How can I open a local folder view by clicking on any link?

I tried many options like

<a href="file:///D:/Tools/">Open folder</a> or

<a onclick="file:///D:/Tools/">Open folder</a> or

<a onclick="window.open(file:///D:/Tools/)">Open folder</a>


7 Answers 7


Solution: Launching a Downloadable Link

The following works in all browsers, but as always there are caveats.


"URL Shortcuts" are OS dependent. The following solution is for MS Windows due to a lack of standards between environments.

If you require linux support for the solution below, please see this article.
* I have no connection to the article, YMMV.

URL shortcuts come in two forms:

  1. Files with .URL extensions are text based. Can be dynamically generated.


  2. Files with .LNK extension are binary. They can be generated dynamically, but require iShelLinkInterface implementer. This is complicated by default OS restrictions, which rightfully prevent an IIS process from reaching Shell.

.URL is the recommended solution, as dynamic generation is viable across Web Languages/Frameworks and allows for a KISS implementation.


  1. Security restrictions will not allow you to open a path/launch explorer directly from the page (as stated by @Pekka).
  2. Sites hosted externally (not on your local computer) will not allow file:///... uri's under default security permissions.


Provide a downloadable link (.URL or .LNK) to the resource. Browser behavior will be explained at end of post.

Option 1: Produce a .lnk file and save it to the server. Due to the binary nature of the .LNK file, this is not the recommended solution, but a pre-generated file should be viable.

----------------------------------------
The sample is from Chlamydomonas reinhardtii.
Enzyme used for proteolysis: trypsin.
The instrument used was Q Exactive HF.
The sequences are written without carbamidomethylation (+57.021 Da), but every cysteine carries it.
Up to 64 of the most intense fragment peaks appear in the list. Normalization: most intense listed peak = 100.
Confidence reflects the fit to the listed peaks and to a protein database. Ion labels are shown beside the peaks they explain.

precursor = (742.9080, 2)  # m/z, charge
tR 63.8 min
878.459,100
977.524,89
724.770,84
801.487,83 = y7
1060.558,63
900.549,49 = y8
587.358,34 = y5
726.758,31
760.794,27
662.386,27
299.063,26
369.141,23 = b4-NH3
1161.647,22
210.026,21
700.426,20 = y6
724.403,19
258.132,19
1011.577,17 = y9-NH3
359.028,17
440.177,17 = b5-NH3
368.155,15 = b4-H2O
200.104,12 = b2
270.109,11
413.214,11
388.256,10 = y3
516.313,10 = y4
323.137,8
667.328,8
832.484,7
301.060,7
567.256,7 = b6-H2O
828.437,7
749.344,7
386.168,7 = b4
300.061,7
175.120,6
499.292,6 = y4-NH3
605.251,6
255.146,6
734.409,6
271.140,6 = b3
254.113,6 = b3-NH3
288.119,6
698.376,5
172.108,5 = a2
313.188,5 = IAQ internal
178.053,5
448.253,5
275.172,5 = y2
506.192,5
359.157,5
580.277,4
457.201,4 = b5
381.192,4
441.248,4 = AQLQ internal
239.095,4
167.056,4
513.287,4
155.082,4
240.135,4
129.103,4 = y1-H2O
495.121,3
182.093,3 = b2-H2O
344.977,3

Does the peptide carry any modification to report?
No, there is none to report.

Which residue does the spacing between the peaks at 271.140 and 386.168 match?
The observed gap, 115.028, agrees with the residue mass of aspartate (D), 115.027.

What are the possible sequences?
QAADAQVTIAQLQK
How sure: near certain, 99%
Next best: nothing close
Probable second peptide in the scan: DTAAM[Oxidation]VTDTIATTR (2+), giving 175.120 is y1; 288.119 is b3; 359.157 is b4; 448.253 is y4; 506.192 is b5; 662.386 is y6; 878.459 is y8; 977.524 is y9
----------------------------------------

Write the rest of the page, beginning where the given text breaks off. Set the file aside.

Option 2: Produce a .url file and either save it to the server or dynamically generate it. In my situation, I am dynamically creating the .URL file.

Solution Details (.URL):

  1. Add .url to the available MIME types in your web server.

    For IIS open the site, choose MIME Types, and add the following:

    File name Extension= .url
    MIME type: application/internet-shortcut

    Per @cremax ... For Webkit Browsers like Chrome on Apache Servers add this code to .htaccess or http.config:

    SetEnvIf Request_URI ".url$" requested_url=url Header add Content-Disposition "attachment" env=requested_url

  2. The .url file is a text file formatted as follows (again, this can be dynamically generated).

    File Contents:


  3. Provide a link to the script that generates the .url file, or to the file itself.

    If you've simply uploaded a .url file to your server, add the following to your HTML:

    <a href="URIShortcut.url">Round-About Linking</a>

Browser Dependent Behavior